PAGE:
If you're younger than the full retirement age for the entire year, for example, you would see your benefit reduced by $1 for every $2 you earn above the yearly cap. In 2023, that limit is $21,240.7 Beginning in the month you reach full retirement age, employment income no longer affects your benefit.

Your Health

The longer you live, the greater your incentive may be to wait and collect your full Social Security benefit at your full retirement age. Collecting your benefit early could reduce your monthly amount and waiting to collect your benefit until after your full retirement age could increase your monthly amount.8 For every year you wait, your retirement benefits increase by a certain percentage until you reach age 70.

While you won't know how many years are ahead of you, you might consider taking stock of your overall health and family longevity when making your decision. Maintaining regular physicals and check-ups with your doctor can help you develop a sense of how healthfully you're aging and what you can do to improve.

Your Gender

Another factor to consider is that women tend to have longer life spans than men. Among American adults who reach age 65, females live, on average, about 5-10 years longer than males.9 So women, in particular, may want to wait until their full retirement age in order to collect their full monthly benefit. As mentioned above, delaying Social Security benefits until after your full retirement age can increase your benefit.

There are a number of ways that early retirement can affect Social Security. Consider this information as you decide what's right for you, and if you need more information, consider speaking with a financial professional.


  1. Your Retirement Benefit: How It’s Figured. https://www.ssa.gov/pubs/EN-05-10070.pdf.
  2. Social Security Administration. https://www.ssa.gov/myaccount/.
  3. If you were born between 1943 and 1954 your full retirement age is 66. https://www.ssa.gov/benefits/retirement/planner/1943-delay.html.
  4. Starting Your Retirement Benefits Early. https://www.ssa.gov/benefits/retirement/planner/agereduction.html.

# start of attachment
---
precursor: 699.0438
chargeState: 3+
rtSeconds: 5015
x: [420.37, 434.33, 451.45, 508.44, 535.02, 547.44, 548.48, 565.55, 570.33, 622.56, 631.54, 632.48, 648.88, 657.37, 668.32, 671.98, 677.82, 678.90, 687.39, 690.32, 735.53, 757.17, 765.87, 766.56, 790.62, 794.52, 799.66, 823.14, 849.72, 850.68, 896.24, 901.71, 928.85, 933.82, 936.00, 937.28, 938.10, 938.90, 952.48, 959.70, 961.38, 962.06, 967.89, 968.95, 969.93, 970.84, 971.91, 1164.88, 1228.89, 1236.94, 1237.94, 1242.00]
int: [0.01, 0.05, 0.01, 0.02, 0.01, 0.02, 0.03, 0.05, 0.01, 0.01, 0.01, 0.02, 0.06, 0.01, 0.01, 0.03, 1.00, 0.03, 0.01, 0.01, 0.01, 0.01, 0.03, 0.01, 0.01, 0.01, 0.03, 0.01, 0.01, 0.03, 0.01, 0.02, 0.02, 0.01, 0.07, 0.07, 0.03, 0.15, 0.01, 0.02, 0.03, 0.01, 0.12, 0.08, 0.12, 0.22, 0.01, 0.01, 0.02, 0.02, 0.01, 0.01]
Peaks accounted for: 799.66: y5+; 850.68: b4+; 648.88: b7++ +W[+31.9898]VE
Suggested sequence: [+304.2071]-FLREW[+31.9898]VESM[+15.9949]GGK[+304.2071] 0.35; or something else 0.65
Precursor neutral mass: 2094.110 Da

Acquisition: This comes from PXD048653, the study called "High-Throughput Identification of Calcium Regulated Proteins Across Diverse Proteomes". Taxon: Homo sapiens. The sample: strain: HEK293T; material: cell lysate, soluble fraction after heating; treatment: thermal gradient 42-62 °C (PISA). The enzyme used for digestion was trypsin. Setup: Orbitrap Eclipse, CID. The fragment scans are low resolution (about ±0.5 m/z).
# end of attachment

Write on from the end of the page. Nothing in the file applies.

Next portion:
5. Benefits for Spouses. https://www.ssa.gov/oact/quickcalc/spouse.html.
  6. What Important Things to Consider When Planning for Retirement. https://www.ssa.gov/benefits/retirement/planner/otherthings.html.
  7. Receiving Benefits While Working. https://www.ssa.gov/benefits/retirement/planner/whileworking.html.
  8. Delayed Retirement Credits. https://www.ssa.gov/benefits/retirement/planner/delayret.html.
  9. Why do women outlive men? https://www.sharp.com/health-news/why-do-women-outlive-men.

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Information provided is general and educational in nature, and all products or services discussed may not be provided by Western & Southern Financial Group or its member companies (“the Company”). The information is not intended to be, and should not be construed as, legal or tax advice. The Company does not provide legal or tax advice. Laws of a specific state or laws relevant to a particular situation may affect the applicability, accuracy, or completeness of this information. Federal and state laws and regulations are complex and are subject to change. The Company makes no warranties with regard to the information or results obtained by its use. The Company disclaims any liability arising out of your use of, or reliance on, the information. Consult an attorney or tax advisor regarding your specific legal or tax situation.